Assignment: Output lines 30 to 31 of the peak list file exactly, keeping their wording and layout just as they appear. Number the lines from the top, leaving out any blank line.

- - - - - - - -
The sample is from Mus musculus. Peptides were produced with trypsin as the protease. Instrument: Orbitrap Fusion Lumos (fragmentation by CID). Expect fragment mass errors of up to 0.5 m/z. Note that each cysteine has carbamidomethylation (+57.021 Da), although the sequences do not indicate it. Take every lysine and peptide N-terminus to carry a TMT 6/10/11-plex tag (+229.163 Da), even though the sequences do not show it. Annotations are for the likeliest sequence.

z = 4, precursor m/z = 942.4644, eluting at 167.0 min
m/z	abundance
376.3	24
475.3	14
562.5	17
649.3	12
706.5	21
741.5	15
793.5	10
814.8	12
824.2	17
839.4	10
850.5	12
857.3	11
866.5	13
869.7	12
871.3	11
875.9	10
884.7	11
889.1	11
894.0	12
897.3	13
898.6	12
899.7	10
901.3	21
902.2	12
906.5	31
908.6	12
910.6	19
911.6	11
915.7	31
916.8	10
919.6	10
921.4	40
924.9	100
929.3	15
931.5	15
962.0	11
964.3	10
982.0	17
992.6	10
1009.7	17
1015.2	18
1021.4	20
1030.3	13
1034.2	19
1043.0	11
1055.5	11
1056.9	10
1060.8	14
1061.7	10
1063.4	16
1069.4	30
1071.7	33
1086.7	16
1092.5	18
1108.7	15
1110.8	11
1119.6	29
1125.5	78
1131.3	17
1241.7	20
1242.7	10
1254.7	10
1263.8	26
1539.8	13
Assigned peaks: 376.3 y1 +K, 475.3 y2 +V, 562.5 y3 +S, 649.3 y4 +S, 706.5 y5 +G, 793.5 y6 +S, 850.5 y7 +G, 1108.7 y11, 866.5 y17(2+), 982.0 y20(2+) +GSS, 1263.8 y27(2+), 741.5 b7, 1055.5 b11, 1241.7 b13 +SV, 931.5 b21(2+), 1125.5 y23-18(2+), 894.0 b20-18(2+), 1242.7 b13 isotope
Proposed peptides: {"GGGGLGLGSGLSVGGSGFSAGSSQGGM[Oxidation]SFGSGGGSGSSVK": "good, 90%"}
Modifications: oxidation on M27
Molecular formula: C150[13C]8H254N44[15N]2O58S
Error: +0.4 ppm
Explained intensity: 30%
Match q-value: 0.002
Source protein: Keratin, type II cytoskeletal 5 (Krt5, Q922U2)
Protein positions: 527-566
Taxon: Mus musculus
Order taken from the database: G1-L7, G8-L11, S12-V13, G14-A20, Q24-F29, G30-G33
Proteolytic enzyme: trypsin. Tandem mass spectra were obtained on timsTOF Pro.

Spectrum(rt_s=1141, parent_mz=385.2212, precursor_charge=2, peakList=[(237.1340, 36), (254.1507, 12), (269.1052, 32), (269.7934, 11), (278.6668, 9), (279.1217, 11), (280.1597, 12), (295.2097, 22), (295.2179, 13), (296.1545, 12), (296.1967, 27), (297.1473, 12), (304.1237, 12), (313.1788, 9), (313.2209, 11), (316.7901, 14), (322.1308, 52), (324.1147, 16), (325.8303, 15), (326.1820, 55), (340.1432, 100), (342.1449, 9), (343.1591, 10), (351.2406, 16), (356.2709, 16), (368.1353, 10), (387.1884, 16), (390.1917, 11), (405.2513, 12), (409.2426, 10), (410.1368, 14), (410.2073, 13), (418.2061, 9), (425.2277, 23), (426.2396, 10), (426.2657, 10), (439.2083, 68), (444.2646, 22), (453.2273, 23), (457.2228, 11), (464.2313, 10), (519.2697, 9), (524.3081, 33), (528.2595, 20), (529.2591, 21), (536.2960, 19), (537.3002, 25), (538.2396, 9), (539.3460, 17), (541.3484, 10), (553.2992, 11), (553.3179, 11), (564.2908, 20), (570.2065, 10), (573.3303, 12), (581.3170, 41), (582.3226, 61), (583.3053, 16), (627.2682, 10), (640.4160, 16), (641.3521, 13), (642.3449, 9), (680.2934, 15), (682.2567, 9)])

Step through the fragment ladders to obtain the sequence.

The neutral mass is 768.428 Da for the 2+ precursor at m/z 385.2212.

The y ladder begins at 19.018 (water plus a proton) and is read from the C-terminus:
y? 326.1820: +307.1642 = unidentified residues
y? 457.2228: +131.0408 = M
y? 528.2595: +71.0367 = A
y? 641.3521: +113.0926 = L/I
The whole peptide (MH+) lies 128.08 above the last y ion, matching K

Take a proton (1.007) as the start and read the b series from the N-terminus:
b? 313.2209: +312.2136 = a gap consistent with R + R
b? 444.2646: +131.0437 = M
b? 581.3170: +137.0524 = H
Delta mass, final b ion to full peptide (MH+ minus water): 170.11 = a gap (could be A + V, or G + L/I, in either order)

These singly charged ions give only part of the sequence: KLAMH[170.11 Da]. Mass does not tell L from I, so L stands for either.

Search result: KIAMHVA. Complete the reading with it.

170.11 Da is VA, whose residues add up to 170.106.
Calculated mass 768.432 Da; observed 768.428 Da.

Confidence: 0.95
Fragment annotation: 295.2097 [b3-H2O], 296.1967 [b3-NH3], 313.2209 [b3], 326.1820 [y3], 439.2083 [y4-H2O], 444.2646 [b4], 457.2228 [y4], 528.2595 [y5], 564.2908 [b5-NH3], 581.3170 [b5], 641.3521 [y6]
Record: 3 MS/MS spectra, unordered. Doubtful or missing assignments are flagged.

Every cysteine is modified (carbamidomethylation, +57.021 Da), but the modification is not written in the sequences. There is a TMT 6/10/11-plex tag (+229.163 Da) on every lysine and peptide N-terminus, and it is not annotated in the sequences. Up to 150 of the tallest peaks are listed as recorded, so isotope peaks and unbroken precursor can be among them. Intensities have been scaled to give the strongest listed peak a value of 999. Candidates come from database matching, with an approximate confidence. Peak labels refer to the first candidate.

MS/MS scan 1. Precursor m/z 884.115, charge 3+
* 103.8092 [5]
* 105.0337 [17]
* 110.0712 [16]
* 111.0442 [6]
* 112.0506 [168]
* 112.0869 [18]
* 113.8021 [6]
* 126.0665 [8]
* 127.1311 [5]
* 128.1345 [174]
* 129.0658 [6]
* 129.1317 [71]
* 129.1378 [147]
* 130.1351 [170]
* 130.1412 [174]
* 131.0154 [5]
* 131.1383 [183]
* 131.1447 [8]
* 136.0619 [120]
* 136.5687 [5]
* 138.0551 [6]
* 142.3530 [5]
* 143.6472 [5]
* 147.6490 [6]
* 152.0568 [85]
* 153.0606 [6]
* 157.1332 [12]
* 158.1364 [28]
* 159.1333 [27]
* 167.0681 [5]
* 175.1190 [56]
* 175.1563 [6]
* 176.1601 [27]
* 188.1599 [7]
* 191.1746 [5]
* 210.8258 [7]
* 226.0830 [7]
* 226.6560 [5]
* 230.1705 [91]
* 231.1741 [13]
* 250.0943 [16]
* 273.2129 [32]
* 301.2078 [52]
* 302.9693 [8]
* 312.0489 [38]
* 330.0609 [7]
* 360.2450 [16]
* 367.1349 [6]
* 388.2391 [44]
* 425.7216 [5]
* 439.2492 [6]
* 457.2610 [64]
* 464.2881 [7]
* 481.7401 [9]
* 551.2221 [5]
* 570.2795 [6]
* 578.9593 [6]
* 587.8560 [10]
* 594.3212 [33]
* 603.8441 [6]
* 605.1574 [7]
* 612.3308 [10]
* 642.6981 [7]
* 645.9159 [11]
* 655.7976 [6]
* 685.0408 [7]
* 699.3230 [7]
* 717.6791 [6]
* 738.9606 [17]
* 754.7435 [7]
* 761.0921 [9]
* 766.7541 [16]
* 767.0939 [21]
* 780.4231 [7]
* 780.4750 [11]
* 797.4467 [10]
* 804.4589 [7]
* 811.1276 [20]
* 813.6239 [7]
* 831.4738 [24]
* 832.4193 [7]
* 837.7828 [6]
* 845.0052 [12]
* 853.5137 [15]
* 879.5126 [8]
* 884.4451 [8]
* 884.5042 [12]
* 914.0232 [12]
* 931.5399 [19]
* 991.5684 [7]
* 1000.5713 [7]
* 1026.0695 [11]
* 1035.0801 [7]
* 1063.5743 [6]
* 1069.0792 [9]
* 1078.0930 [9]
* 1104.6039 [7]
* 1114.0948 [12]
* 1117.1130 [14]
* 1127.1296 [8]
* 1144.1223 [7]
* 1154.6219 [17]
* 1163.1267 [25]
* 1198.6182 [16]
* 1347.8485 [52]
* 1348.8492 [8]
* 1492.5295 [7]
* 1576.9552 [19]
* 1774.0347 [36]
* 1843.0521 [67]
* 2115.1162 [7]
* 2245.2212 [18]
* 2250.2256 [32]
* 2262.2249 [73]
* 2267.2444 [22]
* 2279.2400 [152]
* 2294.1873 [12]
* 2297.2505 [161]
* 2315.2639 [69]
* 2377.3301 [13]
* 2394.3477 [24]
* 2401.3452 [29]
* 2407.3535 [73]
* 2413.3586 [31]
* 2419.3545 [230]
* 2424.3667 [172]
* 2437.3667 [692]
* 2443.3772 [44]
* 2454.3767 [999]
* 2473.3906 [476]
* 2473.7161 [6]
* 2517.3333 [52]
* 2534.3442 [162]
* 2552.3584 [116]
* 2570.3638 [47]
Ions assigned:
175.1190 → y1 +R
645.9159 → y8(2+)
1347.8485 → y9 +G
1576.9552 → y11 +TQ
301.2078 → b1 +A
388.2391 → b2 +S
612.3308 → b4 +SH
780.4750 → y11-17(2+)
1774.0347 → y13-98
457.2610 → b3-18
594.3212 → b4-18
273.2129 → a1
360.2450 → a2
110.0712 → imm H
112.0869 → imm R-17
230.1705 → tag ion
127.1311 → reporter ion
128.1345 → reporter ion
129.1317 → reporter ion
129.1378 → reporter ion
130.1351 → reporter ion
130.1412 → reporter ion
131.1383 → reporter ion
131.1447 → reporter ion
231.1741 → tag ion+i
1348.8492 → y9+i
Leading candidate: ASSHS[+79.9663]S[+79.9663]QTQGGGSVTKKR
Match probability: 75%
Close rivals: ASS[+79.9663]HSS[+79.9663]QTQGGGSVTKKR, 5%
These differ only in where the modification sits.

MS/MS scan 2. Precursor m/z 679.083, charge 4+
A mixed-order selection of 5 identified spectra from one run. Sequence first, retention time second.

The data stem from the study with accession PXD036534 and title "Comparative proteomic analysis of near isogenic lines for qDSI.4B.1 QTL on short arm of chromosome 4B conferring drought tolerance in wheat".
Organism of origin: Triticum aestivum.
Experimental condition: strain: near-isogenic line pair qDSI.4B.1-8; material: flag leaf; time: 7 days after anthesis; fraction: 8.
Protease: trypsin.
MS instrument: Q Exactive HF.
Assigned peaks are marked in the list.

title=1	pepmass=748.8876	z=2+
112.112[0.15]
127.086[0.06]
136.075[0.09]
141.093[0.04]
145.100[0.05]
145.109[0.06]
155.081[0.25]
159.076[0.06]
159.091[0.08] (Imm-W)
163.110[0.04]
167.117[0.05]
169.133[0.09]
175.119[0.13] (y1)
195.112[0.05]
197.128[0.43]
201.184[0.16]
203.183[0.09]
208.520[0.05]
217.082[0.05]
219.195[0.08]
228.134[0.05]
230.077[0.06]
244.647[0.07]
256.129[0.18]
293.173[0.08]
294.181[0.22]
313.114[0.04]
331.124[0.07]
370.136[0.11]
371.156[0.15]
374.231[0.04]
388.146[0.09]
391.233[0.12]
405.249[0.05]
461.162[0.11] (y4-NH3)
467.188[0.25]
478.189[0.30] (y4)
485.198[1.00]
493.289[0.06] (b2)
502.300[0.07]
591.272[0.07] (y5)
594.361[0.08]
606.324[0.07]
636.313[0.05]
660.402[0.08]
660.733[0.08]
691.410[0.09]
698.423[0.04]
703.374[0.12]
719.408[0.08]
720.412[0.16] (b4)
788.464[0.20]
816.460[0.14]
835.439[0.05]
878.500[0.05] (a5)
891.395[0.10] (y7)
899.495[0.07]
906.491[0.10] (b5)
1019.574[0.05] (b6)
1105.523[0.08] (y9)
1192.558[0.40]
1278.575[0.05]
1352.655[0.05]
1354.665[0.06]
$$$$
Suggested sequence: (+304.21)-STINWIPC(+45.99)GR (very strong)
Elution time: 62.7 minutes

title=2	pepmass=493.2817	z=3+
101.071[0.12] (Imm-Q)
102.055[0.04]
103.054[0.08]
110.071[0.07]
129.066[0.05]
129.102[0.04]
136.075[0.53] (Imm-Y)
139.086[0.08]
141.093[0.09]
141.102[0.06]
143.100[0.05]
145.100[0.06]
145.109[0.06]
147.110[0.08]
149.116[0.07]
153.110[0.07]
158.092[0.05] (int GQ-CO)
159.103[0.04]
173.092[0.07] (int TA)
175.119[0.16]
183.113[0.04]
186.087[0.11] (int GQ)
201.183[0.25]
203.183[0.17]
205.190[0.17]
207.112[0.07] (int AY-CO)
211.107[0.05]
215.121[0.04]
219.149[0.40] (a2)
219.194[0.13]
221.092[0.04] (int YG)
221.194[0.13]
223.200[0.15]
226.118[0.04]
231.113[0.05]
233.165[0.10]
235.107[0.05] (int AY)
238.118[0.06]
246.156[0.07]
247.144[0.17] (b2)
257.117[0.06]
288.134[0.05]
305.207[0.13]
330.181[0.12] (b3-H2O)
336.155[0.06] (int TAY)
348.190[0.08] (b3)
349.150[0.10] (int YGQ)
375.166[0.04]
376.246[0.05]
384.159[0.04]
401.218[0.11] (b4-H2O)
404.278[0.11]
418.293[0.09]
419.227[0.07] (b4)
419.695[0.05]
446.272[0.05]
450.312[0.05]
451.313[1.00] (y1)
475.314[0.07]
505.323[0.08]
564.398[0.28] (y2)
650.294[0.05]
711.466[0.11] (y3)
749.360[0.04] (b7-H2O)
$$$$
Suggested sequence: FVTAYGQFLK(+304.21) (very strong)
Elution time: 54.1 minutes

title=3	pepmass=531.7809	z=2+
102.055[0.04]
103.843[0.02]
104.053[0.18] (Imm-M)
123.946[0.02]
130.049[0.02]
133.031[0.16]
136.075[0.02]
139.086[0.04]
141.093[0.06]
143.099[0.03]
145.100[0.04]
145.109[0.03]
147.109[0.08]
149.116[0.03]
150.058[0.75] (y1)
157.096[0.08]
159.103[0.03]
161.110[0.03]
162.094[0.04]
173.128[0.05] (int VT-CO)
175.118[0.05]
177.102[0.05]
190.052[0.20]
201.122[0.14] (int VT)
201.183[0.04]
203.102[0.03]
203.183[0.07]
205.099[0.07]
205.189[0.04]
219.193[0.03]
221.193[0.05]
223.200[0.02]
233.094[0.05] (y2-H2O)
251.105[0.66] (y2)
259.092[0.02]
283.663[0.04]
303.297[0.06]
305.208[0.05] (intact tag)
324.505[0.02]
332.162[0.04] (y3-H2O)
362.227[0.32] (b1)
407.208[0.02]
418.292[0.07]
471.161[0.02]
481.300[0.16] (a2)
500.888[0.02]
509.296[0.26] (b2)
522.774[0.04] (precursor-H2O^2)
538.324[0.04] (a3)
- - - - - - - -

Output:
910.6	19
911.6	11